I have taken the last train to childhood. In that childhood station lives the music of the Monkees, especially Last Train to Clarksville. The song had a heartbeat-sound I flattened my anxious wings to; the beat of rain, train stations, morning coffee kisses, men, the world of urgent love, loss, friendships— reasons to grow up, and stay on Earth. When I was five, we drove 3,000 divorced miles away from my father in Pennsylvania. I loved my father, then, and he loved me and I worried about his broken heart. We landed in Santa Barbara California. And I must go/And I don't know if I'm ever coming home. No cousins, no aunt and uncle, no grandparents to visit. I sent them postcards of my beautiful new land. Pictures of palm trees lined up like chorus girls. Huge waves and white beaches. Bikinied women the color of the dark pine furniture we left back home.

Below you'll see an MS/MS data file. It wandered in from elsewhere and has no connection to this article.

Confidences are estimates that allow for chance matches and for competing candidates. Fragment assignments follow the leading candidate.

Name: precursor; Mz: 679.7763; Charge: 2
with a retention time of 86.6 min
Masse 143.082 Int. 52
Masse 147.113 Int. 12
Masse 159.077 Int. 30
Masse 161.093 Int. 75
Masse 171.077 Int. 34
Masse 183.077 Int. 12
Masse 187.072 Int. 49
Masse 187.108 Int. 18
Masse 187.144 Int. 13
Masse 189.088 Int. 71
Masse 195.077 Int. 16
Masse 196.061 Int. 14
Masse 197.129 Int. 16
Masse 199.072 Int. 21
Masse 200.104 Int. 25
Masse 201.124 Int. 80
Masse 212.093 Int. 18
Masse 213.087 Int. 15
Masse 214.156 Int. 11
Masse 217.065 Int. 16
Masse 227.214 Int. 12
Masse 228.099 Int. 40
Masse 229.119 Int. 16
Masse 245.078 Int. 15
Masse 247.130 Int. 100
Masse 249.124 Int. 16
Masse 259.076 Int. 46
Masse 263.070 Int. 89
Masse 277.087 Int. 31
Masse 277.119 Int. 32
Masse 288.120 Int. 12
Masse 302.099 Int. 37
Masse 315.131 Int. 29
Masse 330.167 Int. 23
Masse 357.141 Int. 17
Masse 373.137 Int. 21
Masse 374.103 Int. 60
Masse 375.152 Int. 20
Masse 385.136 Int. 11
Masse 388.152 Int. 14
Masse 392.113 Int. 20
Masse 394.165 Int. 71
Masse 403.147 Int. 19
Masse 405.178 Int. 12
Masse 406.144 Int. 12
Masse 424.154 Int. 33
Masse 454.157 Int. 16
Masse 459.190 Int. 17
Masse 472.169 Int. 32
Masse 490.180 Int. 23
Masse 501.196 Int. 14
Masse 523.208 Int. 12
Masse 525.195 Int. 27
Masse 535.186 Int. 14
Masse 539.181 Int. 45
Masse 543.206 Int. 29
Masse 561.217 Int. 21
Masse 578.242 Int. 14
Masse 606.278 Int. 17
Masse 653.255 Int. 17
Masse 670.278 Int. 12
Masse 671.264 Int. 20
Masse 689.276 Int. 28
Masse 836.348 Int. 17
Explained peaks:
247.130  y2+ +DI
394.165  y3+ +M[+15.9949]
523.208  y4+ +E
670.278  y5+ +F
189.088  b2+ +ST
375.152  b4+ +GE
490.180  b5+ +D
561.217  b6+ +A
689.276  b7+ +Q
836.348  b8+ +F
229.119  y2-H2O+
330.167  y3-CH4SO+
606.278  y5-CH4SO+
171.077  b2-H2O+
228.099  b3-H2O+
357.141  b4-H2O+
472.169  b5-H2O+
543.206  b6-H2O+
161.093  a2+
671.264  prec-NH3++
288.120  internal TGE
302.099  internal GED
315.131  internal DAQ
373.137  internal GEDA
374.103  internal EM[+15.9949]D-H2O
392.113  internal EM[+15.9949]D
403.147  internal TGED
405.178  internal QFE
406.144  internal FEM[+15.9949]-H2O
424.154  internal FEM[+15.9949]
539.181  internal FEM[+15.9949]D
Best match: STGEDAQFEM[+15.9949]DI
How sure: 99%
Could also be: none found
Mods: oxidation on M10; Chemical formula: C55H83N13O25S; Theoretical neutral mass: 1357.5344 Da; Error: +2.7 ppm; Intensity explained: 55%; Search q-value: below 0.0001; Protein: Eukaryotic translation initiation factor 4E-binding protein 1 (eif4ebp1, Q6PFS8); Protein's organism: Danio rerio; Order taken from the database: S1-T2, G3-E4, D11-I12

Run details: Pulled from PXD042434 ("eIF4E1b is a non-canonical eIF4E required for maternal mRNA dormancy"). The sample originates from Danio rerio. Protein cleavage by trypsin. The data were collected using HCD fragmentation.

My mother went to work full time in real estate, a career which was new to her. We lived in different rentals, I attended five elementary schools, had severe social shyness. Those were the years every boy made me blush, and my mother believed that UFOs had landed in our back yard. My talented and much-older sister, then in her twenties, became a TV actress— she would bring movie-star buddies to our house for dinner. Half embarrassing, half wonderful, actors and our messy rental home, and the flea-ridden dogs. We watched my sister on TV, cheered for her and for us all. We laughed and worried. We fought a lot. As a teenager, I became wild to make my mother stop worrying about me so much. I'll be waiting at the station/we'll have time for coffee-flavored kisses/And a bit of conversation.When my mother died recently, in October, 2013, I listened to "Last Train to Clarksville" again. This time, I knew I had really taken the last train home: I can't hear you in this noisy/Railroad station all alone.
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